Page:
Volume 43, Issue 3 (May 1998)
Infrared Spectra of U.S. Automobile Original Topcoats (1974–1989): IV. Identification of Some Organic Pigments Used in Red and Brown Nonmetallic and Metallic Monocoats—Quinacridones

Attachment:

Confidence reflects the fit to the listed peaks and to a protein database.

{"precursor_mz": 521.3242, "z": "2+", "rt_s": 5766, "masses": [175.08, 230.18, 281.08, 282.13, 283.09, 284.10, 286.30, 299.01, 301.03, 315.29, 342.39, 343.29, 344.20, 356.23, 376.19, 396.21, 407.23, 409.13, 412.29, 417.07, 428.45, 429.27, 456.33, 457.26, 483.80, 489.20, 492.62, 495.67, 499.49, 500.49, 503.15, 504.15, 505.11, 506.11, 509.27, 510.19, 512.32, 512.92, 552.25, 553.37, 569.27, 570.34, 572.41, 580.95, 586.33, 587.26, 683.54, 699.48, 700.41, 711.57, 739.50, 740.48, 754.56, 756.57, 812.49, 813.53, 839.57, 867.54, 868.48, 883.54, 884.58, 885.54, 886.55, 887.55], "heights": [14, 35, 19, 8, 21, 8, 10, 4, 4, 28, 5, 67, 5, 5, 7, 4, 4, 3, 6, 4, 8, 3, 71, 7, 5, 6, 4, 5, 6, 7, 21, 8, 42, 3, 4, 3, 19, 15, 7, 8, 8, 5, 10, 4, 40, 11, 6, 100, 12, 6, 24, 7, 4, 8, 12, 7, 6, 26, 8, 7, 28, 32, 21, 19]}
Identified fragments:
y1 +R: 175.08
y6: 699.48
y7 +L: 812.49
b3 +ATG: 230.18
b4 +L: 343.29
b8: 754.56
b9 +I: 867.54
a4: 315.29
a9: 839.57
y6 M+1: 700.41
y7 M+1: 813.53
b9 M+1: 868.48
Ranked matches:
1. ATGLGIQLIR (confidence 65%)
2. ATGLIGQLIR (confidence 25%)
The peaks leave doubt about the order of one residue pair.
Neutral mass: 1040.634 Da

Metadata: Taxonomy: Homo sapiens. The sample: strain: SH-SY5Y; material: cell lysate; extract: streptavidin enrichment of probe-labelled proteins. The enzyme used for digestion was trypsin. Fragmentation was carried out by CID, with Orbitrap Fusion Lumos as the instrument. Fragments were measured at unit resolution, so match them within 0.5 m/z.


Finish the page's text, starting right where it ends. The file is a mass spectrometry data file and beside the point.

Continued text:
A previous study in this series demonstrated the feasibility of identifying organic pigments in situ based on their absorptions in infrared spectra of automobile topcoats. To isolate pigment peaks, spectra of closely matched topcoats lacking pigment features are subtracted from spectra of topcoats containing the pigment of interest. Once identified by this means, these pigments can often be determined based on the more limited number of pigment peaks observed between the broader binder absorptions, or superimposed on them. Spectra of closely related pigments are used to provide some indications of how distinct a particular set of pigment absorptions is. Using these techniques, several different quinacridone pigments have been identified in single-layer U.S. automobile original topcoats (1974–1989) from the Reference Collection of Automotive Paints. Two of these pigments, Quinacridone Red Y and Quinacridone Violet, were found to be common in red nonmetallic topcoats. Quinacridones were also identified in brown nonmetallic and red and brown metallic finishes. A number of different pigment combinations of quinacridones with both inorganic and organic pigments have been identified, and examples of these are presented. As a prerequisite to the analysis of pigments using this in situ method, analysts should be very familiar with the absorptions of automotive topcoat binders.